How Aston Business School Supports Student Enterprise: A Case Study
Aston University is a non-affiliated city centre based university which identifies three main beneficiaries in its mission – students, business and the professions. It has a strong enterprise and entrepreneurial vision which seeks to bridge the world of intellectual discovery with practical needs of business. It enjoys a good reputation for collaboration with a wide range of civic and business groups in the local region. The university is comprised of five schools, including a medical school, engineering and applied science, life and health sciences, languages and social sciences, and Aston Business School. It was one of the first major supporters of sandwich programmes for undergraduate programmes. The University recruited approximately 14,000 students in 2016/17, of which roughly 80% are undergraduate. In the same year, the business school recruited over 3,000 students.
For Aston University, enterprise and entrepreneurship are seen to operate most effectively when viewed in unison and the goal is to support graduate outcomes and start-up development. The university’s enterprise and entrepreneurship activity is branded to appeal to both students and the wider community, with each strand of activity enjoying a discrete programme brand. Accordingly, student-focused enterprise and entrepreneurship sits within a wider regionally focused SME ecosystem. This ecosystem consists of a research centre, growth support for local SMEs through mentoring, networking, blended programmes and competitions. This ecosystem has developed within the business school. The structured nature of the ecosystem means that there is little overlap or conflict between the various programmes.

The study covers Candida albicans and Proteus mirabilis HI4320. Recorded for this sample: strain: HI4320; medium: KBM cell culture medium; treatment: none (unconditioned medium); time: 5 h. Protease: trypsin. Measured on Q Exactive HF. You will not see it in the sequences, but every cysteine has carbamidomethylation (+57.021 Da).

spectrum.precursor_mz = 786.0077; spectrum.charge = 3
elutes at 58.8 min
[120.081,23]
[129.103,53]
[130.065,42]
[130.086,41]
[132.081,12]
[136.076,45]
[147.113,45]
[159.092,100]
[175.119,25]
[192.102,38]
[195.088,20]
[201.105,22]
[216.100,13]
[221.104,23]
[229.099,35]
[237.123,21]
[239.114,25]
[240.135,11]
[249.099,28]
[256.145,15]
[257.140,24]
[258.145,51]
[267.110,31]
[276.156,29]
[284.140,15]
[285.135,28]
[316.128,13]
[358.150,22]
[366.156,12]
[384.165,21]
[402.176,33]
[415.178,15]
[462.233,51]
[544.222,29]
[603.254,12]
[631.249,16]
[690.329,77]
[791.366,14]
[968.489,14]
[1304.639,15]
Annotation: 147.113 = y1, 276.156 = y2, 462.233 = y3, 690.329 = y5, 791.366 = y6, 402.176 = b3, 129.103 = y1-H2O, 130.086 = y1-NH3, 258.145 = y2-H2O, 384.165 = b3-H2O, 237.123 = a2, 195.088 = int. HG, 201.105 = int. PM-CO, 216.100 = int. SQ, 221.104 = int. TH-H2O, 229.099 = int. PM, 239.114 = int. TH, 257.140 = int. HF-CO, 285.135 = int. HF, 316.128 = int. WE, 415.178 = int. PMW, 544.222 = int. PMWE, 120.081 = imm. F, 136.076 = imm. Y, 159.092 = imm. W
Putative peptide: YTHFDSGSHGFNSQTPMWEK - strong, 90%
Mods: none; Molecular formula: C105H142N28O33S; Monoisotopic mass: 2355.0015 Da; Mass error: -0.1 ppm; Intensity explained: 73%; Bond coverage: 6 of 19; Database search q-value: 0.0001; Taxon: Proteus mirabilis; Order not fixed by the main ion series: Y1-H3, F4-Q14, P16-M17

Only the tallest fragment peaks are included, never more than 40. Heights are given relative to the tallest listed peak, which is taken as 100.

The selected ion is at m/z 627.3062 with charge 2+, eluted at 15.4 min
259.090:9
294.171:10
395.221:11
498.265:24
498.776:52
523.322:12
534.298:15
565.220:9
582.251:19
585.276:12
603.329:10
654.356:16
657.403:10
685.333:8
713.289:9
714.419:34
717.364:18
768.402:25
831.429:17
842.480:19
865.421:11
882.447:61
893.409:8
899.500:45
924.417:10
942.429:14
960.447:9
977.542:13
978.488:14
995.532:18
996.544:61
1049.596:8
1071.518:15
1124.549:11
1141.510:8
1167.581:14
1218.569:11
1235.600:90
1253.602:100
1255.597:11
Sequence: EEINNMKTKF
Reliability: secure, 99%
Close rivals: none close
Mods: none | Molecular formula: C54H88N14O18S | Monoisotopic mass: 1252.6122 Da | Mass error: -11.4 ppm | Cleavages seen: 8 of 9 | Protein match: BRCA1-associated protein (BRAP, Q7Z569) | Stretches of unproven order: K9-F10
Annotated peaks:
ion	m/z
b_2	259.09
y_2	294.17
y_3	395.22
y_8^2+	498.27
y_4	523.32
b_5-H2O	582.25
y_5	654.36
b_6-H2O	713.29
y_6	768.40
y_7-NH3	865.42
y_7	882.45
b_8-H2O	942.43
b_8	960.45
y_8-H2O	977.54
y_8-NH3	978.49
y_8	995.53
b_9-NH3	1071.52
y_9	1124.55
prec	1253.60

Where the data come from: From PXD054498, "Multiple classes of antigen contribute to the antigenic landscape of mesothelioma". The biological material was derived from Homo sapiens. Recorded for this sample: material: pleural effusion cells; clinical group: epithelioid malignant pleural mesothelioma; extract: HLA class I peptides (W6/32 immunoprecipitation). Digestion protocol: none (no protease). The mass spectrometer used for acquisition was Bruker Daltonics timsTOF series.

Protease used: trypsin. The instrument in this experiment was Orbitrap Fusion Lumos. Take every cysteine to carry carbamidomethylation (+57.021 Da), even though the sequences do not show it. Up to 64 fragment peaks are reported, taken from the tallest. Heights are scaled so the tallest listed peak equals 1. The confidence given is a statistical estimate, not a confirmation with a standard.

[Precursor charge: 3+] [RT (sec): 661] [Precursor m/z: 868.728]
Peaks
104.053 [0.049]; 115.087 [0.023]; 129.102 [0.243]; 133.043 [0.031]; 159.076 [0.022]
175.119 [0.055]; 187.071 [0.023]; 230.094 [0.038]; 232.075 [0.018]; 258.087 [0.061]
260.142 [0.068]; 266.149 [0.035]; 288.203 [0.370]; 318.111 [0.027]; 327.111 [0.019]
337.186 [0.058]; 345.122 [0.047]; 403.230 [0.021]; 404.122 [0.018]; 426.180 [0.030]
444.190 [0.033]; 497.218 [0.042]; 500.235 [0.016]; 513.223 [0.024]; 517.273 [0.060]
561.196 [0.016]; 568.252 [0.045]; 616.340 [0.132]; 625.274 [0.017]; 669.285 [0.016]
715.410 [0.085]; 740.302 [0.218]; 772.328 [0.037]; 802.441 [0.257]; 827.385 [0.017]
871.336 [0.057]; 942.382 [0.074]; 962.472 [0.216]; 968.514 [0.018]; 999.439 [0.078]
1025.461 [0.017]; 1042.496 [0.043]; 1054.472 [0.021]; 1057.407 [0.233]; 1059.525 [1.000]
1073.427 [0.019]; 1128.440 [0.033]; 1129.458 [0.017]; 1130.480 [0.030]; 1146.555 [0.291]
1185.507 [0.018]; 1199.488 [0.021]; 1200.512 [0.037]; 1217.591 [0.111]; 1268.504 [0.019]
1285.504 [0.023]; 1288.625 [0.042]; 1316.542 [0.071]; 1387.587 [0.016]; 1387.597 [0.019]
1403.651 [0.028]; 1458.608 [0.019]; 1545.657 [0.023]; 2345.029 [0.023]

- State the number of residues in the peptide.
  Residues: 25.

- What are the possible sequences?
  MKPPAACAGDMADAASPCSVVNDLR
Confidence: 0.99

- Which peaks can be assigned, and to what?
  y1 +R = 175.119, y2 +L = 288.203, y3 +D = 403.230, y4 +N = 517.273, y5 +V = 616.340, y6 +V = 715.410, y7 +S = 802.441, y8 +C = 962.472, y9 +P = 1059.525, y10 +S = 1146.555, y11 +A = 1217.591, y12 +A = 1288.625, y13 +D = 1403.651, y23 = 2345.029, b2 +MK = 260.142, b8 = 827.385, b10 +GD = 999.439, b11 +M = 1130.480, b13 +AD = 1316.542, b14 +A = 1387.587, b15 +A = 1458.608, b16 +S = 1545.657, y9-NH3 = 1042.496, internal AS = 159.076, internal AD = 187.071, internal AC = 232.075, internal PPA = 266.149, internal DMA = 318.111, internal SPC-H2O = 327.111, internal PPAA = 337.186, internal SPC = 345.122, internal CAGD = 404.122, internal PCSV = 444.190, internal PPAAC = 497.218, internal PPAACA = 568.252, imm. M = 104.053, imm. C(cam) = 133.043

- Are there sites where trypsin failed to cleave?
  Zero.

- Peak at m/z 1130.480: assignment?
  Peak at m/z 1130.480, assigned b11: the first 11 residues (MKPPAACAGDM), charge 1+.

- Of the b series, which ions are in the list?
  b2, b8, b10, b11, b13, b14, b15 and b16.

The student and graduate start-up support team at the university work in collaboration with three other local universities. Aston University leads this collaboration. The team comprises of three FTE (Full-Time Equivalent) and it is funded through the ERDF with matching funding provided by the contributor institutions. The initial funding was for three years and a recent bid for a further three years has been successful. The unit offers entrepreneurial support in the form of boot camps, mentoring, incubator/office space and grant provision. This support is available to all students and recent graduates. The team is focused on extra-curricular delivery of enterprise and start-up activity and since 2012 they have seen a significant increase in the support available to students. The unit does support some specialist in-curriculum teaching for individual academics across the institution, but due to the size of the team, this in-curriculum support is necessarily ‘ad-hoc’.
The manager of the team previously reported to the Deputy Vice Chancellor/Provost, however the reporting line has now moved to the Associate Dean for Enterprise in the Business School. The relationship with the Provost remains strong and the team receive support due to the Provost’s academic interest in the area of enterprise and entrepreneurship.
The team is not physically located within the business school; however it is located in a nearby (non-university) building. Within the same building and a neighbouring building are a number of corporate sponsored start up incubator spaces, with which the team enjoys strong ties. Each of these spaces is focused on a particular area of activity (e.g. finance, power and health). The university also receives funding from Santander Universities to promote start up activity and this has helped establish a six week mini-accelerator designed in part to feed into the incubator. The mini-accelerator is run in partnership with a commercial student enterprise platform provider, itself an edtech startup.